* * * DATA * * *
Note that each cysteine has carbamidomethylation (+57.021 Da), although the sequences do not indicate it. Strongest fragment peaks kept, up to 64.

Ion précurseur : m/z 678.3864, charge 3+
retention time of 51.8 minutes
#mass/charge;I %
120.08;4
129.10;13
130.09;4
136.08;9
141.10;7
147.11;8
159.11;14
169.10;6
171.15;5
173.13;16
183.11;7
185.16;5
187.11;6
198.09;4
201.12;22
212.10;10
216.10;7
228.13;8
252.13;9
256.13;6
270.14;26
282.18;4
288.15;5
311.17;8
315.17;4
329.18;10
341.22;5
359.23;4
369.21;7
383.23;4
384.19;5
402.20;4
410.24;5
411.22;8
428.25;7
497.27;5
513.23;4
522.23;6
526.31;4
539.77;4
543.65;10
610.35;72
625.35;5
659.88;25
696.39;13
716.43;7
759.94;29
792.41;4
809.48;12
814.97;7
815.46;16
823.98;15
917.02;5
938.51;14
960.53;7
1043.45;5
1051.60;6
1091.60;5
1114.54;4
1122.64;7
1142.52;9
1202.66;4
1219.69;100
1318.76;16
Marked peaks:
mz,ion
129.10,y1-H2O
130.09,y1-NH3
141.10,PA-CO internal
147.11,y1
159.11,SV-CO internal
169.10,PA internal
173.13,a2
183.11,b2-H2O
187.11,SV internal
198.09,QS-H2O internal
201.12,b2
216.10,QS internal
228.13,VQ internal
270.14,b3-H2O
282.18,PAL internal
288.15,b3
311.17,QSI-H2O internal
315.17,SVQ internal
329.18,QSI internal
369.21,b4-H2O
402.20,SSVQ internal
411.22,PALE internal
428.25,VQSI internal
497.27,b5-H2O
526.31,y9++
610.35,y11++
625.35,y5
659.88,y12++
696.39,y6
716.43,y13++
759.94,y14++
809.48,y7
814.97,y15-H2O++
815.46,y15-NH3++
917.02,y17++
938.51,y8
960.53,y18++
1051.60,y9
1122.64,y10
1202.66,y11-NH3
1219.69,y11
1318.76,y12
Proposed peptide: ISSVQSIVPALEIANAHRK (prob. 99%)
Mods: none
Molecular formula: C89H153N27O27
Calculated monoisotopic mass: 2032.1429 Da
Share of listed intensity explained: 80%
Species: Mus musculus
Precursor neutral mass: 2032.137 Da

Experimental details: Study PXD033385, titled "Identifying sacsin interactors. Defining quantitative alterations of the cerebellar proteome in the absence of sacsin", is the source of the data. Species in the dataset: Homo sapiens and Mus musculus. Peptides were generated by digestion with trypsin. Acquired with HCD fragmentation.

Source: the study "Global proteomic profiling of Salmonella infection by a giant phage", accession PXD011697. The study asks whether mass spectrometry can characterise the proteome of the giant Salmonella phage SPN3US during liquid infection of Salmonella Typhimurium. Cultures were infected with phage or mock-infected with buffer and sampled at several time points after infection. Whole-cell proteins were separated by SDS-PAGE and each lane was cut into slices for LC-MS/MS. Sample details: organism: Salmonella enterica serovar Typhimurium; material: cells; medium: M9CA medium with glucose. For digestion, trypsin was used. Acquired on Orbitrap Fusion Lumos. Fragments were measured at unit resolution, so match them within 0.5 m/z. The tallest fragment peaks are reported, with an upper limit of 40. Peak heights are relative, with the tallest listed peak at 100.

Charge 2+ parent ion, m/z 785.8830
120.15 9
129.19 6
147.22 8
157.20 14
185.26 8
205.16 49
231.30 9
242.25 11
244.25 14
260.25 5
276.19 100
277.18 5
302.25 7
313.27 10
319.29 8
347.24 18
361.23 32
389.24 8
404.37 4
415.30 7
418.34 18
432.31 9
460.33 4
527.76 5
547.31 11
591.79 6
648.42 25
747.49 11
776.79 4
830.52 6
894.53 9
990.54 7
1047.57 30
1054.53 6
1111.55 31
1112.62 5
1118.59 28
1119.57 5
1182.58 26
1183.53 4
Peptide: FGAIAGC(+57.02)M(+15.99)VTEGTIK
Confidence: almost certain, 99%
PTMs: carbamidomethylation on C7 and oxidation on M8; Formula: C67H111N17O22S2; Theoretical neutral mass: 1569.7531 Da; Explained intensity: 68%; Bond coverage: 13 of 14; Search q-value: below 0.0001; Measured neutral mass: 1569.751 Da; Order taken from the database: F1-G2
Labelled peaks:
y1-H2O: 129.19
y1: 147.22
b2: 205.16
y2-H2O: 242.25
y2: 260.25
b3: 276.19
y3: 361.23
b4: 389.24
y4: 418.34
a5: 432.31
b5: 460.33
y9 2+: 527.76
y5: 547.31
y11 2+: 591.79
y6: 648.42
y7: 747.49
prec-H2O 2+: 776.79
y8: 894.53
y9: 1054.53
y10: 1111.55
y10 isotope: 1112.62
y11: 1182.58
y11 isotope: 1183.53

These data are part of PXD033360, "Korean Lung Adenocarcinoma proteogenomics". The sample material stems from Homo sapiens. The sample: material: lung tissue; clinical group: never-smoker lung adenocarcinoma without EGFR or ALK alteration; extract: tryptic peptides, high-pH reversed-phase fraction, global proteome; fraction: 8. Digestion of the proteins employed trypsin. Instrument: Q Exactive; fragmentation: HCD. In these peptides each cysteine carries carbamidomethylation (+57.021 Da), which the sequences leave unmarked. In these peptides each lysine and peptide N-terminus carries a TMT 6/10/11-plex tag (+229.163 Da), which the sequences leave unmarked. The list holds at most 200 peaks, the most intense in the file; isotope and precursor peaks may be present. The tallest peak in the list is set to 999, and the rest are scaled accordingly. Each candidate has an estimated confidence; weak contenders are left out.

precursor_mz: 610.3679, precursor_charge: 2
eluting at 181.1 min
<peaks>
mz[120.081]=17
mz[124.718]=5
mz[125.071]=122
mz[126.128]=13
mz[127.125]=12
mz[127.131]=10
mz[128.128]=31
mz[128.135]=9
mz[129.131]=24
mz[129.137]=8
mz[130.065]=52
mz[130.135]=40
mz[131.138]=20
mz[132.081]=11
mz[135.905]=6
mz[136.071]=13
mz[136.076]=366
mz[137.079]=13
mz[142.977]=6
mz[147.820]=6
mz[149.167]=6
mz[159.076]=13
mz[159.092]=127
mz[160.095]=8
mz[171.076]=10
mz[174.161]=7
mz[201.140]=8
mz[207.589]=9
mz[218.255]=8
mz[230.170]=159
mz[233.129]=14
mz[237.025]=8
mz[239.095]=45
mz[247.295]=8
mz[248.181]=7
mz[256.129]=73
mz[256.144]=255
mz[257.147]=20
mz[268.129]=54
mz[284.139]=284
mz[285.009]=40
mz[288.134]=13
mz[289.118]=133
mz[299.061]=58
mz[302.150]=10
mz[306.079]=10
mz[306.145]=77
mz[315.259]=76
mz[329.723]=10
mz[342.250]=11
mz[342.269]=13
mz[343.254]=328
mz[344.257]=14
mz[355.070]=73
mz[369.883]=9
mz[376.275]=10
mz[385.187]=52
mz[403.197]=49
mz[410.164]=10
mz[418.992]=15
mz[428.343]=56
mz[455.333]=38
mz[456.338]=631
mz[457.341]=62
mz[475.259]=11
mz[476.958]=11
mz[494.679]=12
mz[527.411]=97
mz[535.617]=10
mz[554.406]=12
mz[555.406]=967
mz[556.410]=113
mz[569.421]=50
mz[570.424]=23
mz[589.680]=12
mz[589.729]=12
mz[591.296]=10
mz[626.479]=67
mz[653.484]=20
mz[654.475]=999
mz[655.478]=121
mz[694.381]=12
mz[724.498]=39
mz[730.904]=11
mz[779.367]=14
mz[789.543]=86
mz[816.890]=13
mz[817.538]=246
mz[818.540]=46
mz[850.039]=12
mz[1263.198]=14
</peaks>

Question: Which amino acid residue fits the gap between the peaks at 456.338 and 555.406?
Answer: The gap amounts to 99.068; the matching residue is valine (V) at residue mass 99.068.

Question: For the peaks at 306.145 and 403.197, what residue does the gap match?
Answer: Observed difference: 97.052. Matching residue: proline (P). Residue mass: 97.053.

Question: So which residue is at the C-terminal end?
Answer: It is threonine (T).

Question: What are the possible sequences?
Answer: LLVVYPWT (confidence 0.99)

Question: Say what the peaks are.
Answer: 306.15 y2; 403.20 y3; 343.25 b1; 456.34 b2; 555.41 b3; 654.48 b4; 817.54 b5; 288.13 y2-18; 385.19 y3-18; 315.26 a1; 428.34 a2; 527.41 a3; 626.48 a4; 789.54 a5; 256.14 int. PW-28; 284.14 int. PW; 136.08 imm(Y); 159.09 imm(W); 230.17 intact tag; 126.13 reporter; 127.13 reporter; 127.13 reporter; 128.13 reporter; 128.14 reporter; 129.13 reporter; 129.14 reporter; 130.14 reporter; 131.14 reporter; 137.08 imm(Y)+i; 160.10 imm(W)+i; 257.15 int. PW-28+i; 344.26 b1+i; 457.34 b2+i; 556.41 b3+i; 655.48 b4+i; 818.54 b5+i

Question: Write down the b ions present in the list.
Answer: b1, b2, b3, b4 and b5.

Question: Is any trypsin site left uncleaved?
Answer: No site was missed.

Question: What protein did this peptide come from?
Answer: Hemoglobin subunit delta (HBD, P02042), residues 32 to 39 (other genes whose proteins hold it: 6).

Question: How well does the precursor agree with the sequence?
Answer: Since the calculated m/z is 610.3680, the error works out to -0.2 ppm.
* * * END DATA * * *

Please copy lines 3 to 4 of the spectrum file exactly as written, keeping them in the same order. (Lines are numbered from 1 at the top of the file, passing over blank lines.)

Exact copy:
retention time of 51.8 minutes
#mass/charge;I %